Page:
Agilent Combines Its Life Sciences and Diagnostics Businesses
News Sep 19, 2013
Agilent Technologies Inc. announces it has combined its Life Sciences Group with its Diagnostics and Genomics business, naming Lars Holmkvist the new group's president and senior vice president of Agilent, effective immediately. Holmkvist was previously president of the Diagnostics and Genomics Group and senior vice president of Agilent.
The split will see one company focused on life sciences, diagnostics and applied markets, retaining the Agilent name, and the other focused on electronic measurement, which will be named later.
Agilent, the life sciences, diagnostics and applied markets company, will be comprised of two businesses - the Chemical Analysis Group, led by Mike McMullen, current group president and Agilent senior vice president, and the new Life Sciences and Diagnostics Group, under Holmkvist as its president. Nick Roelofs, who has been president of the Life Sciences Group, will leave Agilent to pursue other business opportunities.
"We are creating a new Agilent with a simplified structure that can move quickly to develop and deliver industry-leading total workflow solutions for our customers," said William (Bill) Sullivan, Agilent president and CEO. "Lars is the ideal leader for the new group with his years of experience, depth of market knowledge and superb leadership style."
Agilent also announced that with the spinoff of its electronic measurement business, it has created a new Agilent Order Fulfillment organization. Henrik Ancher-Jensen has been named president of Agilent Order Fulfillment and senior vice president of Agilent. He replaces Gooi Soon Chai, who is joining the electronic measurement spinoff company. Ancher-Jensen was previously vice president, Global Product Supply, for Agilent's Diagnostics and Genomics Group, and corporate vice president, Global Operations, for Dako.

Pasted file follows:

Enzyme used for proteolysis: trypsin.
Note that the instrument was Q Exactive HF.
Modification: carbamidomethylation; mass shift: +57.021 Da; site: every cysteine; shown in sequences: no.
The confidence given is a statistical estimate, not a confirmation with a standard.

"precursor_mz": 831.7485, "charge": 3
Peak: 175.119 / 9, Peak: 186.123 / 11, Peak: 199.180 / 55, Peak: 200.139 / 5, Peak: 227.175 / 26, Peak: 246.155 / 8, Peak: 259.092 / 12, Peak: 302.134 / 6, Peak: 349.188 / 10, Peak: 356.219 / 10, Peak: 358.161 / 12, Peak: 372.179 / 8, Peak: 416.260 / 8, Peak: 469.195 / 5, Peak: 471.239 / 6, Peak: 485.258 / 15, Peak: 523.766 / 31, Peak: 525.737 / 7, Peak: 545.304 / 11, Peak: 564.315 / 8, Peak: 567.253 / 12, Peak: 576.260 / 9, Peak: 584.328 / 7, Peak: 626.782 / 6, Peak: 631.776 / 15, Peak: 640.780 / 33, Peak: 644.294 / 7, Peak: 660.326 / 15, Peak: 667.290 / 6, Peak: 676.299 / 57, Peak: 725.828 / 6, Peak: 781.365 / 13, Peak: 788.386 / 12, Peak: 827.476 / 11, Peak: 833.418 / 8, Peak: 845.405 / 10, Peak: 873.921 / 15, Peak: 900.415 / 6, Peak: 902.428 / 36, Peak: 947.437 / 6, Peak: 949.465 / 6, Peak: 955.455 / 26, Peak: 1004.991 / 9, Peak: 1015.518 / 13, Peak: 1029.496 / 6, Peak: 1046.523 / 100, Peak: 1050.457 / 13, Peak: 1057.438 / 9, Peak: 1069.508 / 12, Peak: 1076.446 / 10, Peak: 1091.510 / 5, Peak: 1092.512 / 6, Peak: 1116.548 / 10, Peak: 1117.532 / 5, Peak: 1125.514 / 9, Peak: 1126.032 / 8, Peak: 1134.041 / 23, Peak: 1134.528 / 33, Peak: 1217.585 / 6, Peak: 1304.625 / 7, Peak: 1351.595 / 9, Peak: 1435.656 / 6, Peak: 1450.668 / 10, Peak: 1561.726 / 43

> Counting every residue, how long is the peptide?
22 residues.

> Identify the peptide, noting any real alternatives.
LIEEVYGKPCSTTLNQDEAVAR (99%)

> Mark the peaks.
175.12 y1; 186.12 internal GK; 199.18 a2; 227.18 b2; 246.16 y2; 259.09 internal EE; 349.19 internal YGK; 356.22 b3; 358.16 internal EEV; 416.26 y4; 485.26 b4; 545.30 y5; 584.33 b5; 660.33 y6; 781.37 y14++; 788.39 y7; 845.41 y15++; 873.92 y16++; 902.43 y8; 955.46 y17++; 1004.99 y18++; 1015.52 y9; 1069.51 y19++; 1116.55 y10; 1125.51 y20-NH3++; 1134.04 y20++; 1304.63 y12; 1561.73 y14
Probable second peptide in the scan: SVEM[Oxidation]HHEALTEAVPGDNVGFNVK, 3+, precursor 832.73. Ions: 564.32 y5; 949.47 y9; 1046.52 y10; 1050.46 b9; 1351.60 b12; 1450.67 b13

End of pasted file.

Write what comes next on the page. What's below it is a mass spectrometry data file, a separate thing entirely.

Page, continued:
"Henrik understands the priority of customer satisfaction while at the same time contributing to margin expansion goals. His experience and drive for excellence makes him a great match for this important position," Sullivan said.
"The new simplified organization positions an already strong set of businesses for greater growth and shareholder return," Sullivan said.
Holmkvist joined Agilent in June 2012, when Agilent acquired Dako. He had been president and CEO of Dako since 2009. Before joining Dako, Holmkvist served as president, Europe, for Applied Biosystems, where he was later promoted to president, International, with responsibilities for all commercial operations outside the U.S.
Holmkvist brings more than 25 years' experience within the medical device and pharmaceutical industries, where he has held increasingly significant roles in marketing, sales and business management. He holds a degree in economics from Handelshogskolan Sundsvall in Sweden.
Ancher-Jensen came to Agilent in June 2012 with the acquisition of Dako. He joined Dako in 2006 as vice president, Supply Chain, and chief information officer, and was subsequently promoted to corporate vice president, Global Operations. Prior to joining Dako, he spent more than 15 years in senior management roles and management consulting with Chr. Hansen, Deloitte Consulting and NVE. Ancher-Jensen holds a degree in economics from Aarhus University in Denmark.
Analytical Tool Predicts Disease-Causing GenesNews
Predicting genes that can cause disease due to the production of truncated or altered proteins that take on a new or different function, rather than those that lose their function, is now possible thanks to an international team of researchers that has developed a new analytical tool to effectively and efficiently predict such candidate genes.
Gene Regulator May Contribute to Protein Pileup in Exfoliation GlaucomaNews
Researchers are seeking factors that contribute to protein pileup in exfoliation glaucomaREAD MORE
‘Good Cholesterol’ May Not Always be Good for Postmenopausal WomenNews
Postmenopausal factors may have an impact on the heart-protective qualities of high-density lipoproteins (HDL) – also known as ‘good cholesterol’ – according to a study led by researchers in the University of Pittsburgh Graduate School of Public Health.READ MORE